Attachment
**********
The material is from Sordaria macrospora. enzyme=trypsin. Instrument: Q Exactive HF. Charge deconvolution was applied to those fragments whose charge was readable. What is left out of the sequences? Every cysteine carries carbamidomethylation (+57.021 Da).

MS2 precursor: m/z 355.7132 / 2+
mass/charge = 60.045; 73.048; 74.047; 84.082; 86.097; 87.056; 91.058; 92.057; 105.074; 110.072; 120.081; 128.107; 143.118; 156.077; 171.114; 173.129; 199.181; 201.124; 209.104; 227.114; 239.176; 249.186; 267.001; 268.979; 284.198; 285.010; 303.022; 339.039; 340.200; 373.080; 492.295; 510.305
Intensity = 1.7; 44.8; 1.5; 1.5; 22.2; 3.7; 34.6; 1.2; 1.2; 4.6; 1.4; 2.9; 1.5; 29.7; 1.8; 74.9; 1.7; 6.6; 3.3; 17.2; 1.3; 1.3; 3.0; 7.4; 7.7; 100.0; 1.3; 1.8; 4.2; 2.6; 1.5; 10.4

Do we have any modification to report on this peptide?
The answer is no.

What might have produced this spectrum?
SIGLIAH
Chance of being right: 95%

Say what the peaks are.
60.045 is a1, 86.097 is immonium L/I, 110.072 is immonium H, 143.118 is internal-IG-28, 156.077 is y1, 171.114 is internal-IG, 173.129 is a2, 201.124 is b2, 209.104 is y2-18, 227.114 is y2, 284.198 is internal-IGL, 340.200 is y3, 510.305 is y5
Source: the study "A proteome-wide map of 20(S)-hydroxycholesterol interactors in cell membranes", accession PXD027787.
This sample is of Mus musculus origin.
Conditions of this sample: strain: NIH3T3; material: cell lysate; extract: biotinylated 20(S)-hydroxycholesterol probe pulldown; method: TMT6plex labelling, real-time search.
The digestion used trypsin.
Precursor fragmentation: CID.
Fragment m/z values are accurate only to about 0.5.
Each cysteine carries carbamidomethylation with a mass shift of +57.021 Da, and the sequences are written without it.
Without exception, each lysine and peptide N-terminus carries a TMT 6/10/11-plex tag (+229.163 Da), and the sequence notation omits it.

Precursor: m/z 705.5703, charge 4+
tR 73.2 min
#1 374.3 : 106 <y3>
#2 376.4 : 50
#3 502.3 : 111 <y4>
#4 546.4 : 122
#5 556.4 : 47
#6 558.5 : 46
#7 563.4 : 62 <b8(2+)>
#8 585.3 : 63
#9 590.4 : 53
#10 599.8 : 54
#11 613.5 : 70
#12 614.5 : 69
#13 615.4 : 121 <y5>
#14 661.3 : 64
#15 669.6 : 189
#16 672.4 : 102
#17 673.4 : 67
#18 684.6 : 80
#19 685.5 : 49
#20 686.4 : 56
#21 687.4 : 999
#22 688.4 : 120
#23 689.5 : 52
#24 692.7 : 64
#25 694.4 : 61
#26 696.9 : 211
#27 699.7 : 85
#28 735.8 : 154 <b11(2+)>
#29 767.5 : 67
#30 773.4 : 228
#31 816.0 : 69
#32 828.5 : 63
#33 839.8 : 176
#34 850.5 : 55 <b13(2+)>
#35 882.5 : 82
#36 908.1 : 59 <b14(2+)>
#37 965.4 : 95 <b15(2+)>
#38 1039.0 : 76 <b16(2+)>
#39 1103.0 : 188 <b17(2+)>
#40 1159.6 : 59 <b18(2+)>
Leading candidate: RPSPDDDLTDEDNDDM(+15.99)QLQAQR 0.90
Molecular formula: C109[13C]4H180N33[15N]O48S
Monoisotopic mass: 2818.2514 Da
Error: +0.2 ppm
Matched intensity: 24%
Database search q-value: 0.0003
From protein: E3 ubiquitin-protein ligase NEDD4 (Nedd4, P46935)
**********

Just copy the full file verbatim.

The material is from Sordaria macrospora. enzyme=trypsin. Instrument: Q Exactive HF. Charge deconvolution was applied to those fragments whose charge was readable. What is left out of the sequences? Every cysteine carries carbamidomethylation (+57.021 Da).

MS2 precursor: m/z 355.7132 / 2+
mass/charge = 60.045; 73.048; 74.047; 84.082; 86.097; 87.056; 91.058; 92.057; 105.074; 110.072; 120.081; 128.107; 143.118; 156.077; 171.114; 173.129; 199.181; 201.124; 209.104; 227.114; 239.176; 249.186; 267.001; 268.979; 284.198; 285.010; 303.022; 339.039; 340.200; 373.080; 492.295; 510.305
Intensity = 1.7; 44.8; 1.5; 1.5; 22.2; 3.7; 34.6; 1.2; 1.2; 4.6; 1.4; 2.9; 1.5; 29.7; 1.8; 74.9; 1.7; 6.6; 3.3; 17.2; 1.3; 1.3; 3.0; 7.4; 7.7; 100.0; 1.3; 1.8; 4.2; 2.6; 1.5; 10.4

Do we have any modification to report on this peptide?
The answer is no.

What might have produced this spectrum?
SIGLIAH
Chance of being right: 95%

Say what the peaks are.
60.045 is a1, 86.097 is immonium L/I, 110.072 is immonium H, 143.118 is internal-IG-28, 156.077 is y1, 171.114 is internal-IG, 173.129 is a2, 201.124 is b2, 209.104 is y2-18, 227.114 is y2, 284.198 is internal-IGL, 340.200 is y3, 510.305 is y5
Source: the study "A proteome-wide map of 20(S)-hydroxycholesterol interactors in cell membranes", accession PXD027787.
This sample is of Mus musculus origin.
Conditions of this sample: strain: NIH3T3; material: cell lysate; extract: biotinylated 20(S)-hydroxycholesterol probe pulldown; method: TMT6plex labelling, real-time search.
The digestion used trypsin.
Precursor fragmentation: CID.
Fragment m/z values are accurate only to about 0.5.
Each cysteine carries carbamidomethylation with a mass shift of +57.021 Da, and the sequences are written without it.
Without exception, each lysine and peptide N-terminus carries a TMT 6/10/11-plex tag (+229.163 Da), and the sequence notation omits it.

Precursor: m/z 705.5703, charge 4+
tR 73.2 min
#1 374.3 : 106 <y3>
#2 376.4 : 50
#3 502.3 : 111 <y4>
#4 546.4 : 122
#5 556.4 : 47
#6 558.5 : 46
#7 563.4 : 62 <b8(2+)>
#8 585.3 : 63
#9 590.4 : 53
#10 599.8 : 54
#11 613.5 : 70
#12 614.5 : 69
#13 615.4 : 121 <y5>
#14 661.3 : 64
#15 669.6 : 189
#16 672.4 : 102
#17 673.4 : 67
#18 684.6 : 80
#19 685.5 : 49
#20 686.4 : 56
#21 687.4 : 999
#22 688.4 : 120
#23 689.5 : 52
#24 692.7 : 64
#25 694.4 : 61
#26 696.9 : 211
#27 699.7 : 85
#28 735.8 : 154 <b11(2+)>
#29 767.5 : 67
#30 773.4 : 228
#31 816.0 : 69
#32 828.5 : 63
#33 839.8 : 176
#34 850.5 : 55 <b13(2+)>
#35 882.5 : 82
#36 908.1 : 59 <b14(2+)>
#37 965.4 : 95 <b15(2+)>
#38 1039.0 : 76 <b16(2+)>
#39 1103.0 : 188 <b17(2+)>
#40 1159.6 : 59 <b18(2+)>
Leading candidate: RPSPDDDLTDEDNDDM(+15.99)QLQAQR 0.90
Molecular formula: C109[13C]4H180N33[15N]O48S
Monoisotopic mass: 2818.2514 Da
Error: +0.2 ppm
Matched intensity: 24%
Database search q-value: 0.0003
From protein: E3 ubiquitin-protein ligase NEDD4 (Nedd4, P46935)